Oh I don’t work, I am just a housewife!
An oft spoken and heard expression it has for as far as we remember meant that a housewife really is a married woman who sits at home doing nothing much but enjoying her married life. What is even more alarming is the fact that the term ‘housewife’ has offensive overtones for most people.
Somewhere till the 20th Century, in the early 1900s, women were expected to stay at home, and those who wanted to work were often stigmatized. Today it’s mostly the other way round. Across the developed world, women who stay home are increasingly seen as old-fashioned and an economic burden to society. Though there are husbands especially in India who look forward to a warm meal and a comfortable house when they reach back home from work, more and more of them feel that housewives are well ‘just housewives’, a community which is a big burden on society and is at best ignored.
With so many confusing inputs I felt I really needed to delve into the very depths of the heart of “the housewife”.
Who really is a housewife? According to the dictionary, “a married woman who manages her own household, especially as her principal occupation, is a housewife”.
Most of us have forgotten that a housewife as mentioned above is principally a manager who manages her home, her family and the lives of all the people around her. However, the role of a housewife is not termed as work, her contribution to the family and the society in general is considered to be nil.
And here I believe is the biggest misconception of all times. A housewife or homemaker may not be drawing a salary, or have work regulations or even get felicitated for her work at home but nonetheless her contributions cannot be sidelined. A woman as a housewife contributes to society directly by providing a sound foundation for a well-knit family unit and a stable society and indirectly in development of the society by giving it confident, encouraged and responsible young citizens. She inculcates positive qualities in children, which once imbibed, inevitably become part of their nature and provide guidelines for their wholesome behaviour pattern.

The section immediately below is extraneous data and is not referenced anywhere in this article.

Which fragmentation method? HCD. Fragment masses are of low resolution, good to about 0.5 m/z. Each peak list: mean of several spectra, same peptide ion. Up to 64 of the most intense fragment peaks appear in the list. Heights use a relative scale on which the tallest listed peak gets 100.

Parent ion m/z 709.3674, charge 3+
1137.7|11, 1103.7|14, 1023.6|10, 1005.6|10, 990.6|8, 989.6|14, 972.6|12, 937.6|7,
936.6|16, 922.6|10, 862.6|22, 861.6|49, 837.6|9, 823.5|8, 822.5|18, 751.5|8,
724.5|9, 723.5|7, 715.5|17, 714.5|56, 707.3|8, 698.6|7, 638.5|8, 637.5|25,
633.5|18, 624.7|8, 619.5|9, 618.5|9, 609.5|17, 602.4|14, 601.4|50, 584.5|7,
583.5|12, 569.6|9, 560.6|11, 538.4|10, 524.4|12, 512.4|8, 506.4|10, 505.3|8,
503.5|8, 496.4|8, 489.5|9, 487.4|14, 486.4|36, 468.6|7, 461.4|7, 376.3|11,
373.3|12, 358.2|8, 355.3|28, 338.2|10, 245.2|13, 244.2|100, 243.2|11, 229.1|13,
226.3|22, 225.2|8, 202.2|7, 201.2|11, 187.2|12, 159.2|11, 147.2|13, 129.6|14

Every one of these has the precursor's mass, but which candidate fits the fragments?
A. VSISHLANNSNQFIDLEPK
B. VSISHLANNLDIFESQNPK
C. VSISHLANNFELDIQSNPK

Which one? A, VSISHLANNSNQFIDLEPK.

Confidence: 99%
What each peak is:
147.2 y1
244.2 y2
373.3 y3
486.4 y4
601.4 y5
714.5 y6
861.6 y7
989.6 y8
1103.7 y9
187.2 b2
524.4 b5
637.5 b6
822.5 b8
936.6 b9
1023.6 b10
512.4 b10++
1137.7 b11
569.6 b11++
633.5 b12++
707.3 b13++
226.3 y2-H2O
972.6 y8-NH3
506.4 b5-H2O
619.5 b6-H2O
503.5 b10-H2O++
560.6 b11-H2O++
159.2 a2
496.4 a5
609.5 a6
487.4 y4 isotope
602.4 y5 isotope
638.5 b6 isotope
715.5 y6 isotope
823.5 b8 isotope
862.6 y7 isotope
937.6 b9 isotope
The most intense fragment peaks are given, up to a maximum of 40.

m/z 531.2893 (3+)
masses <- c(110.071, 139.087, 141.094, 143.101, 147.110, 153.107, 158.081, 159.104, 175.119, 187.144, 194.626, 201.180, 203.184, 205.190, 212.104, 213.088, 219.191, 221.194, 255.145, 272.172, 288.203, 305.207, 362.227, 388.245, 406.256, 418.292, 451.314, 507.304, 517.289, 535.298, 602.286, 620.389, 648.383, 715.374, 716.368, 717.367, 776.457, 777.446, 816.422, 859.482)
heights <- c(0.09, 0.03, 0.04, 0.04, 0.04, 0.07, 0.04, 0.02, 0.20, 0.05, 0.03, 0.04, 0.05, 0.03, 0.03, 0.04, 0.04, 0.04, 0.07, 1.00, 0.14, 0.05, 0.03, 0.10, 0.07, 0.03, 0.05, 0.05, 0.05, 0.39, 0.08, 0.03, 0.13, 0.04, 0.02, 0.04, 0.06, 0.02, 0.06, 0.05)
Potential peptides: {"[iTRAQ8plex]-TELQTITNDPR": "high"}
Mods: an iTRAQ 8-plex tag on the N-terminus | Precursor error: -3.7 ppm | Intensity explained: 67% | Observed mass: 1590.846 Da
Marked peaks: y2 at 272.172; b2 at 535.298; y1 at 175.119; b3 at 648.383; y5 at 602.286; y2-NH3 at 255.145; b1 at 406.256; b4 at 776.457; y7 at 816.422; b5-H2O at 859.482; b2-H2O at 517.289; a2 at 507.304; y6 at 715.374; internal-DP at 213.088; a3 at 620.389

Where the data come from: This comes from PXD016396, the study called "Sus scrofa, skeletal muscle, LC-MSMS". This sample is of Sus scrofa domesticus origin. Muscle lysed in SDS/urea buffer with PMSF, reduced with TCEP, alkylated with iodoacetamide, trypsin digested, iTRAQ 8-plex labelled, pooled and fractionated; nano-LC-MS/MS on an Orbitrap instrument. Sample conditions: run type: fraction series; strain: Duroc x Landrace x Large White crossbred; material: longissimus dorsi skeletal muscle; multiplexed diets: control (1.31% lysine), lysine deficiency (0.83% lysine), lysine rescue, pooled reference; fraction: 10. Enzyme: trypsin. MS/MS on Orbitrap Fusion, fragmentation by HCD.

A housewife generates in each and every member of family a feeling of being wanted and loved. She provides to her spouse a tension-free atmosphere to develop his personality in full and prosper in life. He gets enough time, energy and purpose to pursue/progress in his career without any hassle. To elders she provides a desirable shelter and comfort. She is, in true sense, a trainer of a child from the child’s infancy. All these jobs require lots of patience, tolerance and sense of responsibility.
It is essential to bring out here that The Supreme Court has upheld the economic role of a housewife also. According to the law it is possible to apply opportunity cost in valuing a housewife’s services. For instance, the monetary value of cooking for family members could be assessed in terms of what it would cost to hire a cook or to purchase ready cooked food, or by assessing how much money could be earned if the food cooked for the family were to be sold in the locality.
Alternatively, the time taken for housewives to produce these services could be compared with the time that is taken to produce goods and services that are commercially viable.
The non-financial benefits of housewives are the time spent in attending to children, family members, and the emotional-quotient, of traditional parenting and so on, which cannot be precisely measured.
The Supreme Court finally documented that services rendered by women in the household sustain a supply of labour to the economy and keep human societies going. If their contribution is taken for granted, this may escalate unforeseen costs, in terms of deterioration of human capabilities and the social fabric. This lack of recognition plays a role in women's high rate of poverty and social oppression.
The Court opines that, "[o]ne cannot ignore or forget that the homemaker, by applying herself to the tasks at home, liberates her spouse to devote his energy and time and attention to tasks that augment his income and generate property for the family."
Housewives are thus an invaluable unpaid resource and their contribution to society is invaluable. A multitasker, a manager, an HR person, a MIS and ERP specialist...
....a housewife and proud of it. Just a housewife, no more!